Cooked bread and cheese is an ancient food, according to food historians, popular across the world in many cultures; evidence indicates that in the U.S., the modern version of the grilled cheese sandwich originated in the 1920s when inexpensive sliced bread and American cheese became easily available. The so-called cheese dream became popular in the United States of America during the Great Depression.
It was originally made as an open sandwich, but the top slice of bread became common by the 1960s.U.S. government cookbooks describe Navy cooks broiling “American cheese filling sandwiches” during World War II. Many versions of the grilled cheese sandwich can now be found on restaurant menus across the United States and internationally.
A grilled cheese sandwich is assembled and then heated until the bread crisps and the cheese melts, sometimes combined with an additional ingredient such as bacon, tomatoes or onions. Several different methods of heating the sandwich are used, depending on the region and personal preference. Common methods include being cooked on a griddle, grilled, fried in a pan or made in a panini grill or sandwich toaster (this method is more common in the United Kingdom where the sandwiches are normally called “toasted sandwiches” or “toasties” and in Australia where they are called “jaffles”). A clothes iron has also been utilized to make a grilled cheese in a pinch, as in a hotel room where there are no other cooking appliances.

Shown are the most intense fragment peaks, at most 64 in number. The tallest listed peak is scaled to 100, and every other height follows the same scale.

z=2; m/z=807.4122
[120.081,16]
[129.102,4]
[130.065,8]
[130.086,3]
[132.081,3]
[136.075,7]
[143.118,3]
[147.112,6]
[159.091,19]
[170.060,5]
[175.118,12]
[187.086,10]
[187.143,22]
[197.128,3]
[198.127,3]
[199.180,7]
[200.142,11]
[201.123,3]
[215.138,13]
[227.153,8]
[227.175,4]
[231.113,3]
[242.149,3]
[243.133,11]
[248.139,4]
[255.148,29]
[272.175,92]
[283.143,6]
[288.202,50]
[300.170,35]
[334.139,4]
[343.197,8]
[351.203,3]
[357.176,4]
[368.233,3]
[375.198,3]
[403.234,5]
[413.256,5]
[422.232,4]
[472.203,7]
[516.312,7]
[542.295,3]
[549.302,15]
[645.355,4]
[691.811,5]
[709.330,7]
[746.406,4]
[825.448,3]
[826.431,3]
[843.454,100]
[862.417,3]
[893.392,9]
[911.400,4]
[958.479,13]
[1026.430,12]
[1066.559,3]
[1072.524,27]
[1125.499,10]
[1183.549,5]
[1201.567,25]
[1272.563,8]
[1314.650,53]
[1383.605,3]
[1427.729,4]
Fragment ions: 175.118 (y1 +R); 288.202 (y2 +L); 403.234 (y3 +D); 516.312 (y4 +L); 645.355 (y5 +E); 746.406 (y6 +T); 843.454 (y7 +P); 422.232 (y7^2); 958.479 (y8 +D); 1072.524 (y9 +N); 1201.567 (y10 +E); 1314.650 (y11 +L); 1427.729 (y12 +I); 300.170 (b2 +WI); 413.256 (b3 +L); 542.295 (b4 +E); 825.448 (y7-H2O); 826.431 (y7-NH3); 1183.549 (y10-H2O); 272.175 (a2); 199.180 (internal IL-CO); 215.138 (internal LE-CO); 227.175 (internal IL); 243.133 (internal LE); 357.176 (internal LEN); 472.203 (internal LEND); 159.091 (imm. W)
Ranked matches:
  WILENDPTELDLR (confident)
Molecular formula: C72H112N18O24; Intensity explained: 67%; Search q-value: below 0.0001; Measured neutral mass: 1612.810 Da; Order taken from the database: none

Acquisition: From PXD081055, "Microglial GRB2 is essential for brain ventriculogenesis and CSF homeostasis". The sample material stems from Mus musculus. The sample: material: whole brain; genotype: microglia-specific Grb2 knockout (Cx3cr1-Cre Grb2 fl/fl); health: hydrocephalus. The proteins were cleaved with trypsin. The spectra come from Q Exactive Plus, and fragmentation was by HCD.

When making grilled cheese on an open griddle or pan, one side is cooked first, then the sandwich is flipped and cooked on the other side. The sandwich is finished when both sides are toasted and the cheese has melted. Butter, oil, or mayonnaise may first be spread on either the bread or the cooking surface in the case of butter and oil. An alternative technique is to toast or grill each half of the sandwich separately, then combine them. Another method sometimes referred as an “inside out” grilled cheese has an extra layer of cheese put on the outside of each side and cooked, causing the cheese to caramelize into a crispy outer layer.
When using butter best results are achieved at a medium heat. This prevents the milk solids in butter from burning and allows sufficient time for heat to thoroughly penetrate the sandwich and melt the cheese without burning the bread. A crispy golden-brown crust with a melted cheese center is a commonly preferred level of preparedness. Cooking times can vary depending on pan dimensions, ability to control the intensity of the heat source, bread type, cheese variety and overall thickness of pre-cooked sandwich.